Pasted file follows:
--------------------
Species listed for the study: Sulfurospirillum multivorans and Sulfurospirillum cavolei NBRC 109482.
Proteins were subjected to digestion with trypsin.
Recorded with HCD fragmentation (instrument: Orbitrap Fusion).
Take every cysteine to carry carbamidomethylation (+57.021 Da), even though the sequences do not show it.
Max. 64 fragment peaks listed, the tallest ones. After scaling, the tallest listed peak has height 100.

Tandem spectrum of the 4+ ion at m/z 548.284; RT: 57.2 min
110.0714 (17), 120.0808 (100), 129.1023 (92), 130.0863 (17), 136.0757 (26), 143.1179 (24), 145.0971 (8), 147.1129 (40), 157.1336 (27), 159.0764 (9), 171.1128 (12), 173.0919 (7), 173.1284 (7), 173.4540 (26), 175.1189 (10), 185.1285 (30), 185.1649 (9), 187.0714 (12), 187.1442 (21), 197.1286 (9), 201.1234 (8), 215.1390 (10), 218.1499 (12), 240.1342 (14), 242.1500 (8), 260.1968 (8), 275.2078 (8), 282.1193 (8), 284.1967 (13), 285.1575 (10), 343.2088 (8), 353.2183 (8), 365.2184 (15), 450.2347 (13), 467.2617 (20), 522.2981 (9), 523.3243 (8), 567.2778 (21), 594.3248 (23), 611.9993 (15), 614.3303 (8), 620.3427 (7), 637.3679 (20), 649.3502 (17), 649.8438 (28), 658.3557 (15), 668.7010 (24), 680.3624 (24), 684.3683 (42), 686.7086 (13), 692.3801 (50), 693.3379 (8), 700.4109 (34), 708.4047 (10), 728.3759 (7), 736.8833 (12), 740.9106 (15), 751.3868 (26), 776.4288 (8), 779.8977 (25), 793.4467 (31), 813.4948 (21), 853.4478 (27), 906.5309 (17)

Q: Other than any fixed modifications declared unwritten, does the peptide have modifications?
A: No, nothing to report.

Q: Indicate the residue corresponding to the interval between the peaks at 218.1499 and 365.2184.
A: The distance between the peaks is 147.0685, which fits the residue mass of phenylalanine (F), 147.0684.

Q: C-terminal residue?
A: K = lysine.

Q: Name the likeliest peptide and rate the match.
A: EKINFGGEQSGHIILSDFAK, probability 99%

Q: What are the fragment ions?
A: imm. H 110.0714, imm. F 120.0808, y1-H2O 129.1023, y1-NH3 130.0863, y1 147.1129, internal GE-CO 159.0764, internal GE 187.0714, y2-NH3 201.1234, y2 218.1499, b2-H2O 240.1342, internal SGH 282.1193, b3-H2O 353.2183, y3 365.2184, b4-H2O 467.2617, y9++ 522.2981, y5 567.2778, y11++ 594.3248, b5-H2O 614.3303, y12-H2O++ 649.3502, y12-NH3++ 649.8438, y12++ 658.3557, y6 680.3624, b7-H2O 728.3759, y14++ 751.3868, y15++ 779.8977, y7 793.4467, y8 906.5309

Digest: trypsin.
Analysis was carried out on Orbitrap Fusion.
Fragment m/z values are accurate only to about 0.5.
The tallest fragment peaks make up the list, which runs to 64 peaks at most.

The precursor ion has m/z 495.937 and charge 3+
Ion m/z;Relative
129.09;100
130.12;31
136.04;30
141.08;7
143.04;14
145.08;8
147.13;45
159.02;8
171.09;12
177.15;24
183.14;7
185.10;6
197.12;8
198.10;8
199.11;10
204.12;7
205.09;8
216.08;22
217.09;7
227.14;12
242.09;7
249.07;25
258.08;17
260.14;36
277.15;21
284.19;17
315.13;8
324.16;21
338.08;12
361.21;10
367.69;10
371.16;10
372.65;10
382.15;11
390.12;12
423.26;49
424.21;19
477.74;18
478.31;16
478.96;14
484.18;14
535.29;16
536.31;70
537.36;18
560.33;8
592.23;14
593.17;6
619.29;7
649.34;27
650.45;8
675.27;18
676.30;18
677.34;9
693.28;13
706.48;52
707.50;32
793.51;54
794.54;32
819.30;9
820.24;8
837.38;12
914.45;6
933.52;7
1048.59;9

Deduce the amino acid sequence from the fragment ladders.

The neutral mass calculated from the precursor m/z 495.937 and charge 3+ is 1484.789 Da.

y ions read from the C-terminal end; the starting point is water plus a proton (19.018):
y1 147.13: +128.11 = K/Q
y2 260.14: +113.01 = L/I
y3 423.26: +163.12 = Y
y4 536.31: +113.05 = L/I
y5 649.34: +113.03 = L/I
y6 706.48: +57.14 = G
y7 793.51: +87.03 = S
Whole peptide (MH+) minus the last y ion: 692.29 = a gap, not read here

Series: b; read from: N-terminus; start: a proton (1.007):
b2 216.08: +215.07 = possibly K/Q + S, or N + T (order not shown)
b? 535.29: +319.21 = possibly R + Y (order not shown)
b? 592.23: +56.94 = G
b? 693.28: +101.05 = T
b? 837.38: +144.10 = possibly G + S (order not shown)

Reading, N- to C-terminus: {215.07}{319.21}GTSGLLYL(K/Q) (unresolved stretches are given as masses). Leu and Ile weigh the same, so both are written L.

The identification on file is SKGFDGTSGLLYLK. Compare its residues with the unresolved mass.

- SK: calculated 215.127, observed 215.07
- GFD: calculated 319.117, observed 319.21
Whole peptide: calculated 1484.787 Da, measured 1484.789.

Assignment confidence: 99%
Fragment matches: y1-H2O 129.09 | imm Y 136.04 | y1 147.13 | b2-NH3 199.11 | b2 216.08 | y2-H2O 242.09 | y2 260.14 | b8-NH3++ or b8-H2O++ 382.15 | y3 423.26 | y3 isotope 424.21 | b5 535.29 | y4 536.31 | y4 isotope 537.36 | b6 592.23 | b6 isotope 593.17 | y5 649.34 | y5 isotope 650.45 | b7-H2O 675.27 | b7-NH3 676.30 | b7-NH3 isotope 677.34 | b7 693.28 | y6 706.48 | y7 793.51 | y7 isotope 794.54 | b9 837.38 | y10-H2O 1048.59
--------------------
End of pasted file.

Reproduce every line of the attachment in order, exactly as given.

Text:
Species listed for the study: Sulfurospirillum multivorans and Sulfurospirillum cavolei NBRC 109482.
Proteins were subjected to digestion with trypsin.
Recorded with HCD fragmentation (instrument: Orbitrap Fusion).
Take every cysteine to carry carbamidomethylation (+57.021 Da), even though the sequences do not show it.
Max. 64 fragment peaks listed, the tallest ones. After scaling, the tallest listed peak has height 100.

Tandem spectrum of the 4+ ion at m/z 548.284; RT: 57.2 min
110.0714 (17), 120.0808 (100), 129.1023 (92), 130.0863 (17), 136.0757 (26), 143.1179 (24), 145.0971 (8), 147.1129 (40), 157.1336 (27), 159.0764 (9), 171.1128 (12), 173.0919 (7), 173.1284 (7), 173.4540 (26), 175.1189 (10), 185.1285 (30), 185.1649 (9), 187.0714 (12), 187.1442 (21), 197.1286 (9), 201.1234 (8), 215.1390 (10), 218.1499 (12), 240.1342 (14), 242.1500 (8), 260.1968 (8), 275.2078 (8), 282.1193 (8), 284.1967 (13), 285.1575 (10), 343.2088 (8), 353.2183 (8), 365.2184 (15), 450.2347 (13), 467.2617 (20), 522.2981 (9), 523.3243 (8), 567.2778 (21), 594.3248 (23), 611.9993 (15), 614.3303 (8), 620.3427 (7), 637.3679 (20), 649.3502 (17), 649.8438 (28), 658.3557 (15), 668.7010 (24), 680.3624 (24), 684.3683 (42), 686.7086 (13), 692.3801 (50), 693.3379 (8), 700.4109 (34), 708.4047 (10), 728.3759 (7), 736.8833 (12), 740.9106 (15), 751.3868 (26), 776.4288 (8), 779.8977 (25), 793.4467 (31), 813.4948 (21), 853.4478 (27), 906.5309 (17)

Q: Other than any fixed modifications declared unwritten, does the peptide have modifications?
A: No, nothing to report.

Q: Indicate the residue corresponding to the interval between the peaks at 218.1499 and 365.2184.
A: The distance between the peaks is 147.0685, which fits the residue mass of phenylalanine (F), 147.0684.

Q: C-terminal residue?
A: K = lysine.

Q: Name the likeliest peptide and rate the match.
A: EKINFGGEQSGHIILSDFAK, probability 99%

Q: What are the fragment ions?
A: imm. H 110.0714, imm. F 120.0808, y1-H2O 129.1023, y1-NH3 130.0863, y1 147.1129, internal GE-CO 159.0764, internal GE 187.0714, y2-NH3 201.1234, y2 218.1499, b2-H2O 240.1342, internal SGH 282.1193, b3-H2O 353.2183, y3 365.2184, b4-H2O 467.2617, y9++ 522.2981, y5 567.2778, y11++ 594.3248, b5-H2O 614.3303, y12-H2O++ 649.3502, y12-NH3++ 649.8438, y12++ 658.3557, y6 680.3624, b7-H2O 728.3759, y14++ 751.3868, y15++ 779.8977, y7 793.4467, y8 906.5309

Digest: trypsin.
Analysis was carried out on Orbitrap Fusion.
Fragment m/z values are accurate only to about 0.5.
The tallest fragment peaks make up the list, which runs to 64 peaks at most.

The precursor ion has m/z 495.937 and charge 3+
Ion m/z;Relative
129.09;100
130.12;31
136.04;30
141.08;7
143.04;14
145.08;8
147.13;45
159.02;8
171.09;12
177.15;24
183.14;7
185.10;6
197.12;8
198.10;8
199.11;10
204.12;7
205.09;8
216.08;22
217.09;7
227.14;12
242.09;7
249.07;25
258.08;17
260.14;36
277.15;21
284.19;17
315.13;8
324.16;21
338.08;12
361.21;10
367.69;10
371.16;10
372.65;10
382.15;11
390.12;12
423.26;49
424.21;19
477.74;18
478.31;16
478.96;14
484.18;14
535.29;16
536.31;70
537.36;18
560.33;8
592.23;14
593.17;6
619.29;7
649.34;27
650.45;8
675.27;18
676.30;18
677.34;9
693.28;13
706.48;52
707.50;32
793.51;54
794.54;32
819.30;9
820.24;8
837.38;12
914.45;6
933.52;7
1048.59;9

Deduce the amino acid sequence from the fragment ladders.

The neutral mass calculated from the precursor m/z 495.937 and charge 3+ is 1484.789 Da.

y ions read from the C-terminal end; the starting point is water plus a proton (19.018):
y1 147.13: +128.11 = K/Q
y2 260.14: +113.01 = L/I
y3 423.26: +163.12 = Y
y4 536.31: +113.05 = L/I
y5 649.34: +113.03 = L/I
y6 706.48: +57.14 = G
y7 793.51: +87.03 = S
Whole peptide (MH+) minus the last y ion: 692.29 = a gap, not read here

Series: b; read from: N-terminus; start: a proton (1.007):
b2 216.08: +215.07 = possibly K/Q + S, or N + T (order not shown)
b? 535.29: +319.21 = possibly R + Y (order not shown)
b? 592.23: +56.94 = G
b? 693.28: +101.05 = T
b? 837.38: +144.10 = possibly G + S (order not shown)

Reading, N- to C-terminus: {215.07}{319.21}GTSGLLYL(K/Q) (unresolved stretches are given as masses). Leu and Ile weigh the same, so both are written L.

The identification on file is SKGFDGTSGLLYLK. Compare its residues with the unresolved mass.

- SK: calculated 215.127, observed 215.07
- GFD: calculated 319.117, observed 319.21
Whole peptide: calculated 1484.787 Da, measured 1484.789.

Assignment confidence: 99%
Fragment matches: y1-H2O 129.09 | imm Y 136.04 | y1 147.13 | b2-NH3 199.11 | b2 216.08 | y2-H2O 242.09 | y2 260.14 | b8-NH3++ or b8-H2O++ 382.15 | y3 423.26 | y3 isotope 424.21 | b5 535.29 | y4 536.31 | y4 isotope 537.36 | b6 592.23 | b6 isotope 593.17 | y5 649.34 | y5 isotope 650.45 | b7-H2O 675.27 | b7-NH3 676.30 | b7-NH3 isotope 677.34 | b7 693.28 | y6 706.48 | y7 793.51 | y7 isotope 794.54 | b9 837.38 | y10-H2O 1048.59